While I feel I’ve turned the corner of this infidelity highway, yesterday I was running errands and I began ruminating again about a chance meeting with the skank. She had been visiting her family for the holidays, but should be returning any day, if she already hasn’t.  Moisy’s latest post over at Making Things Better got me thinking as well.

What struck me about Moisy’s journal entry was her friend asking if she was sure her husband was right for her, if maybe she could be happy with someone else.  As Moisy stated, how do I keep staying if it is forever going to be tarnished…”  

This struck a chord with me as I have asked myself the same question. We have created a ‘new’ marriage. Communication is better, and frankly everything is better.   But. He. Cheated.

This fact will always be the black spot of our marriage. It will fade, but will never go away.

At this point in my journey, this line of thought surfaces when I know someone who lost a spouse after years of marriage. It’s happened with a couple of my friends parents over the past few months and even while watching a movie on occasion. You hear the eulogies on how committed they were, how they went through the good and bad times and still came out together. They speak of the long lives led as husband and wife, how they lived up to their vows, how they’ve been an example to their children on how to live their lives honorably and sacrifice for their families.

During those times, my mind wanders to what they’d say about my marriage when one of us goes first. “She was the love of his life” (then why did you cheat asshole). “He was a loving husband” (except for the 4 months he was fucking a skank whore). “They were married for (many) years and supported each other through the good times and the bad” (except for the really bad time when he fucked a whore rather than deal with his wife).

We will be married 19 years next month. Valentines Day is also next month. We always exchange cards. I can say that even now, with things almost back to ‘normal’, it has gotten harder to pick up an appropriate card when they say things like “…together we’ve built something to be proud of – a solid relationship…”  …”remembering the ups and downs we’ve weathered…”  …”the love of my life…’

And when I hear these eulogies, or read these words in cards, I struggle with the fact that I have a hard time swallowing the sincerity of them, Because. He. Cheated…




8 thoughts on “But…

  1. I feel exactly the same way. Wh would be mortified if he knew this. He’s really done the work for the last few years, but I don’t feel like he’s my soul mate or any of the other flowery stuff. I’ll never feel that way about anyone. He took that away from me for sure. I would be very uncomfortable if he called me the love of his life, he’s treated me worse than he’s treated anyone. I really relate.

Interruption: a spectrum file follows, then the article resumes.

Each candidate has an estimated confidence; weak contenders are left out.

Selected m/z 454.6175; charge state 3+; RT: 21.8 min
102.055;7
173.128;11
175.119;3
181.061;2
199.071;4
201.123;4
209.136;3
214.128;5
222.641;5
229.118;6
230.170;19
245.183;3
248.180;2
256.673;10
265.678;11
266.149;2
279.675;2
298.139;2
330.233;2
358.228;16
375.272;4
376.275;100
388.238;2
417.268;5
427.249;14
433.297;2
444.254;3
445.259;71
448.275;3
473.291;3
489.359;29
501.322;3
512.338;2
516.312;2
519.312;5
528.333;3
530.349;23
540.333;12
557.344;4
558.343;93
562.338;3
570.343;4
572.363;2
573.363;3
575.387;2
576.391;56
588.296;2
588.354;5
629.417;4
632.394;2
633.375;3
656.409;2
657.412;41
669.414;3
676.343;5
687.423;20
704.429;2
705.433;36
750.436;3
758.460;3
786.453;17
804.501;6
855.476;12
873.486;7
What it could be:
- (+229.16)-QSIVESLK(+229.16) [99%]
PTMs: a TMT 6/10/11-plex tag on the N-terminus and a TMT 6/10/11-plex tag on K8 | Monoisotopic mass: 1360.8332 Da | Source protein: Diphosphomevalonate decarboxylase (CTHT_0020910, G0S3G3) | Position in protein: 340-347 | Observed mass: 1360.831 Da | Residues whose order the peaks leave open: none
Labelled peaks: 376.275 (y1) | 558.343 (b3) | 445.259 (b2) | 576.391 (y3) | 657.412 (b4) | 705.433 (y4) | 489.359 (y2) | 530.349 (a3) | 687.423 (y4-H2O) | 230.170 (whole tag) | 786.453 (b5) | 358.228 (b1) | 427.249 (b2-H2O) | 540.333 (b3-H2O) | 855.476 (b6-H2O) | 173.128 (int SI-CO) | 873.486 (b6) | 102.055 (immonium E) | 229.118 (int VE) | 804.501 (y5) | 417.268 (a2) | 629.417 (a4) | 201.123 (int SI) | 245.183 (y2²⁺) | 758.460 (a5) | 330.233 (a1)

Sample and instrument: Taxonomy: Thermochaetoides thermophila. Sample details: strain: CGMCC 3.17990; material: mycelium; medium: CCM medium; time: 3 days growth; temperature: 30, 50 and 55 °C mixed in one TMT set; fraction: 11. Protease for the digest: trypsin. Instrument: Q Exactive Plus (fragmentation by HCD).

Liked by 4 people

  2. Card shopping is worse than shopping for a bathing suit in terms of my self-esteem these days. It’s as if every single one I pick up and read just highlights what I’ve lost (or what I thought I had but didn’t) and will never get back. By saying that, I’m not even suggesting that we can’t rebuild a great relationship… I’m just saying that all of the “faithful” “protector” “love of my life” stuff is a bit meaningless. So are the “love everything you do for our family” and the “best person to share my life with” cards. I can’t get into those when he actively and intentionally undermined our family and hurt me deeply.

    He was the love of my life. It didn’t stop him from cheating. He says our relationship is the most meaningful one he’s ever had and that I am the love of his life. It didn’t stop him from cheating. His cheating does, however, stop me from feeling that gushy, effusive, can’t admire him enough kind of love. It’s not that I thought he was perfect. We all have flaws. I just thought that we were perfect together. I feel like he dashed that myth.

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  3. That damned black spot! I recall talking sbout this so clearly in our first couples counselling. How it ‘ruined everything.’

    Later I found Acceptance and Commitment Therapy helped. You pack more good shit around the stain.

    And somehow learn to accept that it will never leave.

    Sending love x

    Liked by 2 people

  4. Just found your blog. I can appreciate what you are going through. There is a lot of soul searching in our blog community. It seems you are well on the way to moving on – past the affair. I’m sure you have not had time or desire to read my story but my counselor told me once in our separate session (think he knew it was over), ‘You will leave when the pain of staying outweighs the pain of leaving.” You have weathered a lot of pain and appear to be in a good place. Don’t let others knock you back down.

    Liked by 1 person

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